Henodus chelyops.


Henodus chelyops ("Turtle-Faced Single Tooth") was a placodont of the Late Triassic period during the Carnian stage. Fossils of Henodus chelyops were found in Tübingen, Germany. It was around 1 metre (3.3 ft) in length.
Henodus was the placodont that had the greatest (albeit superficial) resemblance to a turtle. Like turtles, it had a shell formed from a plastron on the underside and a carapace on top. The carapace extended well beyond the limbs, and was made up of individual plates of bony scutes covered by plates of horn. However, the shell was composed of many more pieces of bone than that of turtles, forming a mosaic pattern. The armor was fused to its spine, and its limbs were situated in normal positions, unlike the turtle, where they are located inside the ribcage. The weak limbs of Henodus suggest it spent little, if any time on land.
Henodus chelyops also had a single tooth on each side of its mouth, though the remaining teeth were replaced by a beak. These teeth were flat to crush bottom dwelling shellfish. The head was squared-off at the front, just ahead of the eyes.
Henodus is the only placodont thus far found in non-marine deposits, suggesting it may have lived in brackish or freshwater lagoons.

Helicoprion

Helicoprion is a prehistoric cartilaginous fish that first appeared in the Carboniferous ocean finally extinguished in the Late Triassic, about 225 million years.
Helicoprion is thought may have reached a size of about 7 meters long and about 2 tons.
Since you do not have any skull, his way of feeding or predation techniques fall within the realm of speculation. One hypothesis is that fed on ammonites and their teeth were specialized in the task of breaking the shells of these animals.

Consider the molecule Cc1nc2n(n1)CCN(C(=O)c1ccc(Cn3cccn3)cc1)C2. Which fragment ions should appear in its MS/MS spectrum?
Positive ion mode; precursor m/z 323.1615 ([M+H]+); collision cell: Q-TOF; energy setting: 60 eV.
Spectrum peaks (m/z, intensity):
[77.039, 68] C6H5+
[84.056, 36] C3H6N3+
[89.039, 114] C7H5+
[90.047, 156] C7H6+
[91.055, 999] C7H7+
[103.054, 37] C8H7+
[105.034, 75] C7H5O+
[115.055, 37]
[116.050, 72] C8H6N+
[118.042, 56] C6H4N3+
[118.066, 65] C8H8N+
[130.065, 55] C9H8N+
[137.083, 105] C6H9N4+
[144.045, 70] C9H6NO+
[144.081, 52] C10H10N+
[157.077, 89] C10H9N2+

Have been found in many parts of the world, which indicates its success in a given period.



Here I leave some pictures of different artists and their fossils.

Giant castor.


The beaver is an extinct giant rodent Castoridae family. It is one of the largest rodents that ever existed, which reached the size of a bear. He lived about 50,000 years ago during the Pleistocene in North America.
He used his teeth to chew tough vegetation and bark, was a good swimmer, but did not build dams. Other types of beaver build dams to protect themselves from predators but in this case was protecting its own gigantic size, were found fossils of giant Castor from Florida (southern U.S.) to northern Canada.
Unlike the current beaver had a wider rear legs relative to its body, making it easier to swim faster.
Other differences are observed in the teeth. The cutting teeth (incisors) of the giant beaver were up to 15 cm long.
Despite their general similarities, the giant beaver and the modern beaver are not close relatives. The giant beaver Castoroides is classified in the genus, while the modern beaver Castor belongs to. There are two species of beaver giant Castoroides Castoroides ohioensis and leiseyorum.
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